Greenleaf writes:…By optimal balance between the two is meant a relationship in which both conceptualizers and operators understand, respond, and depend on one another, and in which neither dominates the other. …the council of equals with a primus inter pares serves best when it is predominantly conceptual. Whoever in the council has the greatest team-building ability should be the primus, even though someone else may have a higher-sounding formal title.
A team builder is a strong person who provides the substance that holds the team together in common purpose toward the right objectives. This is accomplished by asking the right questions. If a group is confronted by the right questions long enough, they will see through to the essence and find the right way.
Greenleaf packs a lot into these few sentences. It seems to make sense, to me anyway, that seeking a balance between the conceptualizer and operator would serve all well. The challenge is to not only to ‘seek’ to understand but to actually come to understand the other, then to learn to respond – not react – to the other, and then to learn to depend (interdependence?) on the other. If we stop here this challenge is enough to keep a conceptualizer-operator relationship engaged for some time.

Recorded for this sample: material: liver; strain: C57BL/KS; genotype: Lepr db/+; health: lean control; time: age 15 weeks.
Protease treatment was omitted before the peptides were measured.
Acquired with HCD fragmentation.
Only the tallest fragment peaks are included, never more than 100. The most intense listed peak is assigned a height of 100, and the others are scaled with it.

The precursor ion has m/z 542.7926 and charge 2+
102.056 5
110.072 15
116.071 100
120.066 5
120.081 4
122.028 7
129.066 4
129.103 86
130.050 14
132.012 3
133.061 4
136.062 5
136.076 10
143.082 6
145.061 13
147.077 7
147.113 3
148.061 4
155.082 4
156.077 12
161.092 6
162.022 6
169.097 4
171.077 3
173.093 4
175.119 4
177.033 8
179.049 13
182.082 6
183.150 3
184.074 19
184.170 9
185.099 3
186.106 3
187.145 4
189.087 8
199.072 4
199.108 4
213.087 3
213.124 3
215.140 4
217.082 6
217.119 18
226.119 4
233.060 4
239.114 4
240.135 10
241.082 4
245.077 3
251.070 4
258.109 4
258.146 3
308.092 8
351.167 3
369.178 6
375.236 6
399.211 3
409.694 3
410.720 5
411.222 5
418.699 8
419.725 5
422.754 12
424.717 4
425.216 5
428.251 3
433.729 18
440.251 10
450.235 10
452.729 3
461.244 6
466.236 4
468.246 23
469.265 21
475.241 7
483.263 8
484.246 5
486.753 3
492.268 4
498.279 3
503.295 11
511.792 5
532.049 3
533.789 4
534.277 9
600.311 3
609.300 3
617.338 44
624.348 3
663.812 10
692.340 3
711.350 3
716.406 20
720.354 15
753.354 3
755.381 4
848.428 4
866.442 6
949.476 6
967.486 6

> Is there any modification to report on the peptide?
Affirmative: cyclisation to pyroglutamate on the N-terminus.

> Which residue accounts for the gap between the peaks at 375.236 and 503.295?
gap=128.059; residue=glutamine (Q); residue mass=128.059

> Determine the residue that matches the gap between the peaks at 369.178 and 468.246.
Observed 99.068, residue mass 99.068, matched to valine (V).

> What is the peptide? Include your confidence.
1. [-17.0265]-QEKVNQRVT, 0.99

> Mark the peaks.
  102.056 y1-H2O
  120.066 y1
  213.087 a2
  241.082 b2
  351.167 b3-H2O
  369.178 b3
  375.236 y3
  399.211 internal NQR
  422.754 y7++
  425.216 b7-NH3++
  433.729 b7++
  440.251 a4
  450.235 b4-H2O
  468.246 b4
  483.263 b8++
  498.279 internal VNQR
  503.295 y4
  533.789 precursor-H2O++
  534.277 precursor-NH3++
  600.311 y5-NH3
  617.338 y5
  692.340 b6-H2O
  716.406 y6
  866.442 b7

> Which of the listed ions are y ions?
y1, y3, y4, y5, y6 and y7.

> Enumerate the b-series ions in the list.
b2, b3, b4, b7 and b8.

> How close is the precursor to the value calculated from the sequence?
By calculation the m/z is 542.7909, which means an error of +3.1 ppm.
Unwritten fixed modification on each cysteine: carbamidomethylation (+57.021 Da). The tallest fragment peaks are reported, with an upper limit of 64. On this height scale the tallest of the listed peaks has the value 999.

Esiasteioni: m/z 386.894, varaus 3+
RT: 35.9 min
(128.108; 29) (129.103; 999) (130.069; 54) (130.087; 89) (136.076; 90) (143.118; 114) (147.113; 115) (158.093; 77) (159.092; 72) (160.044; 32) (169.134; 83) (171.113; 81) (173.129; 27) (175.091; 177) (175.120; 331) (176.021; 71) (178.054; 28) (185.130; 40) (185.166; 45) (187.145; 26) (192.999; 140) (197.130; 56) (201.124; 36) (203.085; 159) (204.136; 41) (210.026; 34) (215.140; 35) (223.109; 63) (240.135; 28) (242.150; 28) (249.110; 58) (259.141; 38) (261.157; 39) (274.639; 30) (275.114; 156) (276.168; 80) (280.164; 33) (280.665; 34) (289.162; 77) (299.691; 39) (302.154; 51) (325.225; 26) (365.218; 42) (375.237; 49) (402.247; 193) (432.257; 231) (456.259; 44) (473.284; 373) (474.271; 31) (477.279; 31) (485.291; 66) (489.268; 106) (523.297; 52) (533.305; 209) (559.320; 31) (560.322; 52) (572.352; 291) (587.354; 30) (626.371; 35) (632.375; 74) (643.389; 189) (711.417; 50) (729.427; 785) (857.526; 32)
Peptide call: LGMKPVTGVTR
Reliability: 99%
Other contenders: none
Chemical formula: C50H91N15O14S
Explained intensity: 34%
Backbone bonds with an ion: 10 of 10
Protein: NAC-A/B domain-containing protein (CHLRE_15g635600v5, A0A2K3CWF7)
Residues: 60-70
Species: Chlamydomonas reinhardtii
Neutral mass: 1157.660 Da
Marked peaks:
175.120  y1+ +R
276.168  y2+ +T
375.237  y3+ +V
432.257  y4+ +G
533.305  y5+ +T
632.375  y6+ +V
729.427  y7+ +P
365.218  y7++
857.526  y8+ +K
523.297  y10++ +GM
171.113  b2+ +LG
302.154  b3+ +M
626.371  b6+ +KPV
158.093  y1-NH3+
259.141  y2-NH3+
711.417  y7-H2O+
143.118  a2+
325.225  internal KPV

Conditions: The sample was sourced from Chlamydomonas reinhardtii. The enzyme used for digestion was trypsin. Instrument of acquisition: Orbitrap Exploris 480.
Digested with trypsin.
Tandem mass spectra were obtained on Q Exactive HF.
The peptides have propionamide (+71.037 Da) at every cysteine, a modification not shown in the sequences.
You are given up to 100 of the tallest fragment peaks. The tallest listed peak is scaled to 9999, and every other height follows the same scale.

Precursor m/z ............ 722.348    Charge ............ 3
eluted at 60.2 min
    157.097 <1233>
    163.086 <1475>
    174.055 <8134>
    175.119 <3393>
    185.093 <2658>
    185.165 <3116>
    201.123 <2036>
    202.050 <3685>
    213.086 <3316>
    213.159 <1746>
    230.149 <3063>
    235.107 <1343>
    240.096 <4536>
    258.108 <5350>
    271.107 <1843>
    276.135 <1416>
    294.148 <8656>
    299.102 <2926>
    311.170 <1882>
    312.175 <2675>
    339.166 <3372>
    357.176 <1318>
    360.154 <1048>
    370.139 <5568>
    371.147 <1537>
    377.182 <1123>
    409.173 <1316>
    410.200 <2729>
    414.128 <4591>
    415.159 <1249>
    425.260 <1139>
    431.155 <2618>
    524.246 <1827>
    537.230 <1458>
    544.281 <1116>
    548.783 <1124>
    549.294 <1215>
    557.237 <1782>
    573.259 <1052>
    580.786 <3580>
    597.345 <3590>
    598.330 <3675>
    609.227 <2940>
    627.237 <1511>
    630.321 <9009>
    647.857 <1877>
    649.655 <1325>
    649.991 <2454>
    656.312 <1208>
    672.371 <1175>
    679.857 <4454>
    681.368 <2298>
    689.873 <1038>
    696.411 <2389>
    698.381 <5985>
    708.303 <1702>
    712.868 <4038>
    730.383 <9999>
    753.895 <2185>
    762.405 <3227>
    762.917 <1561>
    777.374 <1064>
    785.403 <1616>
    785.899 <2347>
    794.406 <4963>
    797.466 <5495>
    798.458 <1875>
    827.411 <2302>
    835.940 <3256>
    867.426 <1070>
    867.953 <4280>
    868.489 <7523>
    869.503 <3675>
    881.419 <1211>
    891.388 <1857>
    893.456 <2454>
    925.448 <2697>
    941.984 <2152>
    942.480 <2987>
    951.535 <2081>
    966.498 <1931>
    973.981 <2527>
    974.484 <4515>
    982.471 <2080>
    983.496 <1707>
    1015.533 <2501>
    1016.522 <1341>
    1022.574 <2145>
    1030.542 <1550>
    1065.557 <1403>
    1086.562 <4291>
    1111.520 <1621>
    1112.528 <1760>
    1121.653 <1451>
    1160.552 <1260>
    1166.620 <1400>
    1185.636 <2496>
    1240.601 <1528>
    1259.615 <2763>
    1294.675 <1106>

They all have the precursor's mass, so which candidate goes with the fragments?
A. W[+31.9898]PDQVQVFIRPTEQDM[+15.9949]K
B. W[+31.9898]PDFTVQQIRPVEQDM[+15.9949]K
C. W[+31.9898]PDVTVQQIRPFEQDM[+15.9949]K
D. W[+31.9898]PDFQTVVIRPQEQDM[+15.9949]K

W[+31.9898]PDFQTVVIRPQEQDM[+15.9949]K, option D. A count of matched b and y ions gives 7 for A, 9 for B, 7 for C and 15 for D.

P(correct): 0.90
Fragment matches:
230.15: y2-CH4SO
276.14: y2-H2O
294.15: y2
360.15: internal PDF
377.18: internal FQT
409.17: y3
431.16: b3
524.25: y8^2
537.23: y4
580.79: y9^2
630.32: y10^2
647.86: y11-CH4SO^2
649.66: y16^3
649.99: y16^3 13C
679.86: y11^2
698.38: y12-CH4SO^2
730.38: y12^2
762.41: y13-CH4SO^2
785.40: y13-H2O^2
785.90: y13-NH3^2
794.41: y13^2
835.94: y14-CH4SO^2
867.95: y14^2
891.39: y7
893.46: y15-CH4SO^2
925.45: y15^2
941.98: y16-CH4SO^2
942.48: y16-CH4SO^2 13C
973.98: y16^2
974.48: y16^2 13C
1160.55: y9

Greenleaf’s idea of who should be the ‘primus’ in the council of equals is also challenging. On a number of occasions I have attempted to influence an espoused council of equals to choose as primus the person on the council who had the ‘greatest team-building ability.’ If no one on the council was adept at this then I invited them to add this person to the council and then choose this person as primus. I never had a council accept my invitation. I never experienced a council that espoused Greenleaf’s concept to choose as primus the person who had the ‘greatest team building ability.’ The primus was always the ‘chair’ – even though many of them were not adept at team-building (some of them thought they were). I still think that Greenleaf’s idea is an excellent one and I would like to see it enacted at least once.
Finally, Greenleaf, again, emphasizes the importance of inquiry. Inquire-Listen. How many of us Inquire-Talk? Greenleaf’s question (paraphrased here): ‘When I speak, how will my words improve the silence?’ It continues to be quite challenging for folks to ‘Inquire-Listen’ (as Greenleaf advises: ‘To listen first in order to understand’). When it comes to inquiry it is also a challenge for us to frame questions from a place of not-knowing.
So, I invite us – you and me gentle reader – to reflect upon all that Greenleaf invites us to consider today. What will emerge for us as we take some time to reflect?